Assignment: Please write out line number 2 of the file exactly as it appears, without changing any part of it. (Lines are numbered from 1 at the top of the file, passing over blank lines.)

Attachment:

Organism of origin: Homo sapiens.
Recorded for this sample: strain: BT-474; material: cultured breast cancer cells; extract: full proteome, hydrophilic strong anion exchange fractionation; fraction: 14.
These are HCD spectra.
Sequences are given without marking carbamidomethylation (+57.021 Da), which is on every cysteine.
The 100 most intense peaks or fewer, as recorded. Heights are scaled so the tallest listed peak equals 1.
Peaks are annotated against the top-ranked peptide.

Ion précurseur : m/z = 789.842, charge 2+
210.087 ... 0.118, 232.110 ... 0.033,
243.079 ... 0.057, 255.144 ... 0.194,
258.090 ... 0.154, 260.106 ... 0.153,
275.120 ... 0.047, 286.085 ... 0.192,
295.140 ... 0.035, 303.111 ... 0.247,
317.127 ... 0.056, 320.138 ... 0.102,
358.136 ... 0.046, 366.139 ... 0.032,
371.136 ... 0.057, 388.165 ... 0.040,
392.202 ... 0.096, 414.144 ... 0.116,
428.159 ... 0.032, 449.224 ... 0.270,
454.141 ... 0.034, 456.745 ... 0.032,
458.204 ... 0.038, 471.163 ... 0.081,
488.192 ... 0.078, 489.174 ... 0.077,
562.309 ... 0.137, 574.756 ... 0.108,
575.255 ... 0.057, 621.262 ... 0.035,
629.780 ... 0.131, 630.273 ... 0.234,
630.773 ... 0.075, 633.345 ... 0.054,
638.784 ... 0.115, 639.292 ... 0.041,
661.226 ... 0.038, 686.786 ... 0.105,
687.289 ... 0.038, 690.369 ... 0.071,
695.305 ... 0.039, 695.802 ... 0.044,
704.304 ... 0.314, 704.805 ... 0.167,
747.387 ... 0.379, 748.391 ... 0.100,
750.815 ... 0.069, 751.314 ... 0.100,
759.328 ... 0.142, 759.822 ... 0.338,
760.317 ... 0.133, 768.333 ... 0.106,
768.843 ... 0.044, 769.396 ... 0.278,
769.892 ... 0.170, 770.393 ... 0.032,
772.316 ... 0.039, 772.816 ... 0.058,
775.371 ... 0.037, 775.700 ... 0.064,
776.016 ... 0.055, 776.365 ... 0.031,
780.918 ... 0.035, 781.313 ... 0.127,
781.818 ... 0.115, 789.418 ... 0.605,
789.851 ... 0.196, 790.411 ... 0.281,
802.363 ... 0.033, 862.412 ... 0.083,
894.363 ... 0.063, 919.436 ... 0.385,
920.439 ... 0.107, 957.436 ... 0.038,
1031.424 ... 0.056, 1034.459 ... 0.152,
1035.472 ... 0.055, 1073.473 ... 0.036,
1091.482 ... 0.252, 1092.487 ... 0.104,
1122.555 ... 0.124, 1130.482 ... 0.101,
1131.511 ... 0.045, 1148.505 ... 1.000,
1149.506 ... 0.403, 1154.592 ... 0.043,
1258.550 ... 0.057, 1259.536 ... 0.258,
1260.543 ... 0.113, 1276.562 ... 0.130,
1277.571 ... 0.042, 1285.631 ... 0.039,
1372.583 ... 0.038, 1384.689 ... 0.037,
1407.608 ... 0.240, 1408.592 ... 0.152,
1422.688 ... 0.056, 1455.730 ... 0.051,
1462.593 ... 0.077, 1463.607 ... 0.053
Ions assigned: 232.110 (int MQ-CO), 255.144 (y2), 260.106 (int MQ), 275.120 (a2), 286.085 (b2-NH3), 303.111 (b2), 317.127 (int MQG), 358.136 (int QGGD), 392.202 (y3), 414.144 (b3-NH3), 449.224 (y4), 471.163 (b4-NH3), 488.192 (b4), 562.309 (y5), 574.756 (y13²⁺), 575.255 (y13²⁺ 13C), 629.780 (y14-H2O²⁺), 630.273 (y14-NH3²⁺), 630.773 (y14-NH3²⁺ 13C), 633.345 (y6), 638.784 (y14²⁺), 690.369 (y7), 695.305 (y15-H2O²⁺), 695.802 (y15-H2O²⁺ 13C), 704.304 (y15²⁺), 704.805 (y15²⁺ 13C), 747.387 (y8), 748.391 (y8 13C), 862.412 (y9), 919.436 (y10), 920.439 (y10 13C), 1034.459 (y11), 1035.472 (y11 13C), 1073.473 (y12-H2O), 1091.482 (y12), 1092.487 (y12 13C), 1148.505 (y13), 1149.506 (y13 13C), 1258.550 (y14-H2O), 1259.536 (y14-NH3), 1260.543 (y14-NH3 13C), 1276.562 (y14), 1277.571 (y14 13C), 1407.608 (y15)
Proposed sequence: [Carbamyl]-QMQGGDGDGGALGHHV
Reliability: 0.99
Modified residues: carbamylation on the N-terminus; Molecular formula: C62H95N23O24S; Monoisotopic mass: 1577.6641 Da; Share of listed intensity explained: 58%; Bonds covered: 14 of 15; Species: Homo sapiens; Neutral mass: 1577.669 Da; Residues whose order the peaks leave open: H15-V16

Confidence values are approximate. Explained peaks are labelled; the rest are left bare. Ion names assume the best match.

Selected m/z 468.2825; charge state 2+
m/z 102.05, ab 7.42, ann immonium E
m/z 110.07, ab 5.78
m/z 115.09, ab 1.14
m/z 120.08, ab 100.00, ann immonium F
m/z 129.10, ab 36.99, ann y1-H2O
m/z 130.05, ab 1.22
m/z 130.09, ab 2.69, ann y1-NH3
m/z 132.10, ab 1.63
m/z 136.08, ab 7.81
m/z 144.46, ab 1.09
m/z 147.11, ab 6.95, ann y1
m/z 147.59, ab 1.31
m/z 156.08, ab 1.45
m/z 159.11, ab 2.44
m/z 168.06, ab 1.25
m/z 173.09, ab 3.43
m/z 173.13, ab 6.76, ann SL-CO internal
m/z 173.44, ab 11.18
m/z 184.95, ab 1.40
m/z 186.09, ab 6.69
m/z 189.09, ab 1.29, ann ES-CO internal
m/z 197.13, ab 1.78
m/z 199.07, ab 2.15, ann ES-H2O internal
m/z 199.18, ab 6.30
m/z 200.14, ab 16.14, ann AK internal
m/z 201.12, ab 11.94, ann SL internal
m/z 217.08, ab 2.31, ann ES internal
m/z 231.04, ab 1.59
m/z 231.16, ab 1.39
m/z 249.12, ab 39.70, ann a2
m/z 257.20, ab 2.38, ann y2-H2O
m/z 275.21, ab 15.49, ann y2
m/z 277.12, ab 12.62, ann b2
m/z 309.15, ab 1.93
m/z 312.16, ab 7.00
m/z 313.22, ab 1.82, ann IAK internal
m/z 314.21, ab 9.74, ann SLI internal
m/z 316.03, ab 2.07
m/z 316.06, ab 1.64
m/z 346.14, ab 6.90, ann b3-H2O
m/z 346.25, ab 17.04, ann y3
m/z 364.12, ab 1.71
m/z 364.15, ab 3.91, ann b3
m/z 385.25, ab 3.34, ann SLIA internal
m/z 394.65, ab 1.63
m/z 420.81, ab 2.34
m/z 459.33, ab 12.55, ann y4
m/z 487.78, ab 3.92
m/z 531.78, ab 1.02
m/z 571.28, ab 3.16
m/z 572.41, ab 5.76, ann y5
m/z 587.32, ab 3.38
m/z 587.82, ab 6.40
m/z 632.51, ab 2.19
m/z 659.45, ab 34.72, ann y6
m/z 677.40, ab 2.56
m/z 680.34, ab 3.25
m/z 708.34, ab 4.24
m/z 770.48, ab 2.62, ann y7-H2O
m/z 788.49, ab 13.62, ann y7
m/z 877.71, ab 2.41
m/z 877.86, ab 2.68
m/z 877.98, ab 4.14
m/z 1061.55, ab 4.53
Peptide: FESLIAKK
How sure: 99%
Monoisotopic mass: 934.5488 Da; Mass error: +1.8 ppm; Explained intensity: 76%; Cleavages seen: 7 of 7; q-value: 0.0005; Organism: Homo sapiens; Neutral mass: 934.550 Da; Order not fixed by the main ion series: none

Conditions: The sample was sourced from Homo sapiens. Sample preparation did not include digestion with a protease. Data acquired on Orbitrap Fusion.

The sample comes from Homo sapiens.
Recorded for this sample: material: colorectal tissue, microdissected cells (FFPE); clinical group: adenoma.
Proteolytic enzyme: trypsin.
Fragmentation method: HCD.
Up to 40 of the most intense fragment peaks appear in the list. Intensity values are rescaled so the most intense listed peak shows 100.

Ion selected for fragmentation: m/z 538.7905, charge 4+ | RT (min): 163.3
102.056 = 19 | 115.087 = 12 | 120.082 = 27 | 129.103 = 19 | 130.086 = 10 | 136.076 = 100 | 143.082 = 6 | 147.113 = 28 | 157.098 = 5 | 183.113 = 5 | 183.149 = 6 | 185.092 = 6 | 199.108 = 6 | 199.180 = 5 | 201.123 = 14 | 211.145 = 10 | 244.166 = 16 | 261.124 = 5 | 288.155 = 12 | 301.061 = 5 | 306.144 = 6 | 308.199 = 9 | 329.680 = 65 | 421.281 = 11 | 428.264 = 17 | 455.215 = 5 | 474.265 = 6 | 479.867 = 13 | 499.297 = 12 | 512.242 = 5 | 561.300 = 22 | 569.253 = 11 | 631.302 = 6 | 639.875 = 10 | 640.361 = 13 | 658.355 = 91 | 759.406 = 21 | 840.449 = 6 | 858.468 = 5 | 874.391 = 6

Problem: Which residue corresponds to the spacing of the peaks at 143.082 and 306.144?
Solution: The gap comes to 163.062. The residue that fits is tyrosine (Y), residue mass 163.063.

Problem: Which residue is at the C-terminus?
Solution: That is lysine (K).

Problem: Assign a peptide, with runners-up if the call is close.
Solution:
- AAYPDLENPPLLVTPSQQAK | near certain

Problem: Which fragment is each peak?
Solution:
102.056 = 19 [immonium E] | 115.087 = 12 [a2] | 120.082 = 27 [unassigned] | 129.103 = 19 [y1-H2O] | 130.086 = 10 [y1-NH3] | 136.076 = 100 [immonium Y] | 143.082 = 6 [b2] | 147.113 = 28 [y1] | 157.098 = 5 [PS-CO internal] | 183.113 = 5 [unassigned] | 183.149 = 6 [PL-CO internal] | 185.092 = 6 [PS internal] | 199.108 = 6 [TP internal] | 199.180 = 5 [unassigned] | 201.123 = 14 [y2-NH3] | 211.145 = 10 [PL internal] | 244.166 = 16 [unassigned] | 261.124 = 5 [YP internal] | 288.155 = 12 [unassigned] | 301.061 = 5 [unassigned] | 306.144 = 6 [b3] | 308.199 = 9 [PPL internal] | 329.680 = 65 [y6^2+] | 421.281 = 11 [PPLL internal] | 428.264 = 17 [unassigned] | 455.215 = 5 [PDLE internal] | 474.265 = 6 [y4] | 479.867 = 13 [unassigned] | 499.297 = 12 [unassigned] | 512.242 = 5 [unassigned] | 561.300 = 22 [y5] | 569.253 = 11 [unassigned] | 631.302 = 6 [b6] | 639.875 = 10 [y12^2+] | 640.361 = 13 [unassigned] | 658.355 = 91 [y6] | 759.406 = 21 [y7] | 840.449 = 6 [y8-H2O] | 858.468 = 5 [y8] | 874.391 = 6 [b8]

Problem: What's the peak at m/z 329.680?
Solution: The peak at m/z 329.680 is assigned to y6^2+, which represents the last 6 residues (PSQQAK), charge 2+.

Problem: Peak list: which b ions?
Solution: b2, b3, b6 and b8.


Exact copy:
Recorded for this sample: strain: BT-474; material: cultured breast cancer cells; extract: full proteome, hydrophilic strong anion exchange fractionation; fraction: 14.